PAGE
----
War of the Rebellion: Serial 058 Page 0144 Chapter XLIV. KY., SW. VA., TENN., MISS., ALA., AND N. GA.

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and informed him that I had been ordered to aid him in repairing the railroad between Bridgeport and Chattanooga.

This i at once proceeded to do. When this duty was completed, presuming that the whole force would them be put upon the whole line between Nashville and Chattanooga, it was tendered to Mr. Anderson, but for some reasons to me unknown, he declined to adopt this course. It was therefore order by Major-General Thomas, with the concurrence of Mr. Anderson,t hat the force be taken from the Nashville and Chattanooga lines and put upon the repairs of the road between Chattanooga and Knoxville, Mr. Anderson taking the whole responsibility of repairs of the road is use, and to make such requisition for men and tools as might be in my power to meet.

The road between Nashville and Chattanooga is still inn bad condition,a nd in my opinion no energetic means have been taken to put it in rear. The iron and cross-ties on the McMinnville and Trenton branches are to be taken up and used in repairing the main lines, but as yet, as far as my knowledge extends, no movements of that sort have been made, and although the trains are run only at the rate of 8 miles per hour between Nashville and Chattanooga, accidents are frequent. In my opinion, it will be true economy to relay the whole line with new rails as soon as the latter can be procured.

I would recommend that the rolling-mill, partially constructed by the rebels at this place, be completed as soon as possible, for the purpose of rerolling the worn-out rails, coal being contiguous and abundant. This would not only be economy, but would enable the government to have rails on hand for any probable contingency. The cost of rerolling the old iron would not be greater per ton than the expense of transportating new rails from the sea-board to this point, thus saving the original coast of the iron, beside the great advantage of having the rails in hand when and where required. It is reasonable to assume that the railroad south of this are badly worn out, which furnished an additional argument in favor of the rolling-mill. I am informed that this point will be used as an importance base of supplies; this will cause a large amount of rollingstock to center here, requiring the necessary shops and machinery for repairs. I cannot discover that measures have been taken to meet this want. The shops at Nashville are very deficient and immediate means should be taken to increase the facilities there.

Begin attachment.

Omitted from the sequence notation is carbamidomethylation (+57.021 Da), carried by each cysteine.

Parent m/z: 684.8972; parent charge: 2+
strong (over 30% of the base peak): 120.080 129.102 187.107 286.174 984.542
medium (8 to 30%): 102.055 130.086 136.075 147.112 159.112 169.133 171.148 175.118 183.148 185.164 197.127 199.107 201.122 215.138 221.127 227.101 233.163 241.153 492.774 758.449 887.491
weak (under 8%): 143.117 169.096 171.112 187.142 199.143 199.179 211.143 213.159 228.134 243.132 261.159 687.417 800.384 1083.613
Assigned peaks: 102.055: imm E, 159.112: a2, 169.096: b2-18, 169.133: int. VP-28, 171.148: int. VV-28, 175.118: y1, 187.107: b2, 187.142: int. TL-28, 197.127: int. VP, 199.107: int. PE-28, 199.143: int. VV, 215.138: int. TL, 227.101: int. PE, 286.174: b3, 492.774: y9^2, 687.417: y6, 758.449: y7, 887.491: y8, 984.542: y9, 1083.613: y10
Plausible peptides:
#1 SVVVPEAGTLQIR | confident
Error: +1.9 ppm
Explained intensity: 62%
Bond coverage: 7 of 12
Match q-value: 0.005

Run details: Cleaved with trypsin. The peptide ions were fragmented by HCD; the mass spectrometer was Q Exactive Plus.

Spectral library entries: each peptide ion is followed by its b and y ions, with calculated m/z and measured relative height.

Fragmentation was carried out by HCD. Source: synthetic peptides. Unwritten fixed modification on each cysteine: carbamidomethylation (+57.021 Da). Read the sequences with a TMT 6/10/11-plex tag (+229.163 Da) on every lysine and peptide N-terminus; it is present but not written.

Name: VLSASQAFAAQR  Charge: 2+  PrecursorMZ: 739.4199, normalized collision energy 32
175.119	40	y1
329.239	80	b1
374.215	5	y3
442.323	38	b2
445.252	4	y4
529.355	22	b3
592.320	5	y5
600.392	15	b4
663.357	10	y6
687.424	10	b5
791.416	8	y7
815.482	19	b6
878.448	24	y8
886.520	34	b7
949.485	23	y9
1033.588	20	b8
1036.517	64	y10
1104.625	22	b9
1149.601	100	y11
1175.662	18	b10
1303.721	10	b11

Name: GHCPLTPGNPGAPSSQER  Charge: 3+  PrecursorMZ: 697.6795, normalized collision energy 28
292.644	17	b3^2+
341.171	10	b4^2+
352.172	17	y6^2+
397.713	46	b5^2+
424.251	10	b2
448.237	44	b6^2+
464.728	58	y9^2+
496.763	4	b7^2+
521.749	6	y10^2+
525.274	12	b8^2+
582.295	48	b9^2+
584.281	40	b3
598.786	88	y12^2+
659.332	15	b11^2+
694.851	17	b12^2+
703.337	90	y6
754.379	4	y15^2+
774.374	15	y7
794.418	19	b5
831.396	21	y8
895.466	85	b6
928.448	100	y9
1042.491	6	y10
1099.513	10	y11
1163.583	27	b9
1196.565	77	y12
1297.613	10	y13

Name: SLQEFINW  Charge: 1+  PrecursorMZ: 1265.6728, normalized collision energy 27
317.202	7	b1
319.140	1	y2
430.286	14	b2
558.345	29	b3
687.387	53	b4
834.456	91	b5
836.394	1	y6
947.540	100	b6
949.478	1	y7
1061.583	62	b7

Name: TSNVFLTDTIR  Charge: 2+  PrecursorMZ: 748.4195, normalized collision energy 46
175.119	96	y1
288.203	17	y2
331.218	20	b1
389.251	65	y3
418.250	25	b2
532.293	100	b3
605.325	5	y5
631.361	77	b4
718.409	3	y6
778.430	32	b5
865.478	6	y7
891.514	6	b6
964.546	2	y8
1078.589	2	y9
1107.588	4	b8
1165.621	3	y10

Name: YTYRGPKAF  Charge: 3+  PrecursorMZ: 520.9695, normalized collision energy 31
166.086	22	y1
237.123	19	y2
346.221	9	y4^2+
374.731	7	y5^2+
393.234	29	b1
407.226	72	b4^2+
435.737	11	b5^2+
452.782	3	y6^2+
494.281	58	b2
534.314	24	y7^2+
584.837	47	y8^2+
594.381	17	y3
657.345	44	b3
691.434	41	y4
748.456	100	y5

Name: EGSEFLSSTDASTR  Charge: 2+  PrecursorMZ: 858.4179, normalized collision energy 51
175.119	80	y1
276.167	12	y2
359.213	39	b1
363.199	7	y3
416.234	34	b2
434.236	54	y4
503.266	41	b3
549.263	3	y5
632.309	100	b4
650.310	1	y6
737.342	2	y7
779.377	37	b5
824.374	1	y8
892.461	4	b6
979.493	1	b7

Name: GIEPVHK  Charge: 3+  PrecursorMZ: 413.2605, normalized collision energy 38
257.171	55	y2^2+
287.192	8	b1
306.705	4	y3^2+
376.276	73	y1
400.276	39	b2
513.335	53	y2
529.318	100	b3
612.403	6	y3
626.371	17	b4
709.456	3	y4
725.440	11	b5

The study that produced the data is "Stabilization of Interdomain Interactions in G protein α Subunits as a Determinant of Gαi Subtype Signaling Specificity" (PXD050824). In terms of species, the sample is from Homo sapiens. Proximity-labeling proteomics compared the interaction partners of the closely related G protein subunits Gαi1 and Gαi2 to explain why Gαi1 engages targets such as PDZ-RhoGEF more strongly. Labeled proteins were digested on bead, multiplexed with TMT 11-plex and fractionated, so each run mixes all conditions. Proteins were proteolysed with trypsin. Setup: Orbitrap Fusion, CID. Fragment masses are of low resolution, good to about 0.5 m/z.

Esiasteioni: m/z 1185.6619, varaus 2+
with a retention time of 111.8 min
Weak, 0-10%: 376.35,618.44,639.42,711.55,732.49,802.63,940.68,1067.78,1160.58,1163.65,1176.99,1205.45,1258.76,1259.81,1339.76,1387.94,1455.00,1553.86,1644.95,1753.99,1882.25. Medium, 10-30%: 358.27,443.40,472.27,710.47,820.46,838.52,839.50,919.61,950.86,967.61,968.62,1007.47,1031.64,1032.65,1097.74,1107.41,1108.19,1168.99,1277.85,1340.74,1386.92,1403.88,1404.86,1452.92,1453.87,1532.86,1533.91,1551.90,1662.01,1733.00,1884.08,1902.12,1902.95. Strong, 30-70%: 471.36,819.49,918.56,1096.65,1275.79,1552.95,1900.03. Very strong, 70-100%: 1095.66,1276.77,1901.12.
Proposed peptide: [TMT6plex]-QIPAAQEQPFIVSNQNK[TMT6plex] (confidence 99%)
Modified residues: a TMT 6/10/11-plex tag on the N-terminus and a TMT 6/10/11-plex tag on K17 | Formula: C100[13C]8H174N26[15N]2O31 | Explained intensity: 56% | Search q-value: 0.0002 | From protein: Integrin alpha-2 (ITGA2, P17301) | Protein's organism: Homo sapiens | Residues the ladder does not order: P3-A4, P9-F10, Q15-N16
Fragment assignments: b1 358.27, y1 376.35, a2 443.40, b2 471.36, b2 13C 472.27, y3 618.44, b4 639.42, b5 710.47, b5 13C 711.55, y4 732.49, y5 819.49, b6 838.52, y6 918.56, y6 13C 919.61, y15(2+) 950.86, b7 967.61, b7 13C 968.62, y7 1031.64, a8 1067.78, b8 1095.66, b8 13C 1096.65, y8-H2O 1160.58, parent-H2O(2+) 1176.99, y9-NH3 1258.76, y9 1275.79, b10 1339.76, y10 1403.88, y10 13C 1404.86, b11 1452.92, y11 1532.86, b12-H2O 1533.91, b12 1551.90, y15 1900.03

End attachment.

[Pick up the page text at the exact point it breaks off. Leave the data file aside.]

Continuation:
When the Northwestern Railroad and the line from Chattanooga to Knoxville are completed the following lines will be in operation:

North Railroad, from Nashville to the Tennessee River.......72

Nashville to Chattanooga...................................151

Nashville to Stevenson, via Decatur........................185

Chattanooga to Knoxville...................................111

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Whole distance............................................519

To work these lines I am informed that there is on hand, or will be soon, seventy locomotives and six hundred freight cars. This supply is entirely inadequate. I may say here that on certain emergences we have had in use between Washington and Culpeper sixty locomotives and eight hundred cars, a distance of 70 miles. It is true this was en extreme case, but one not unlikely to occur on all military railroads. The railroad from Aquia Creek to Falmouth, distance 14 miles, required at times fourteen locomotives and one hundred and sixty-five cars.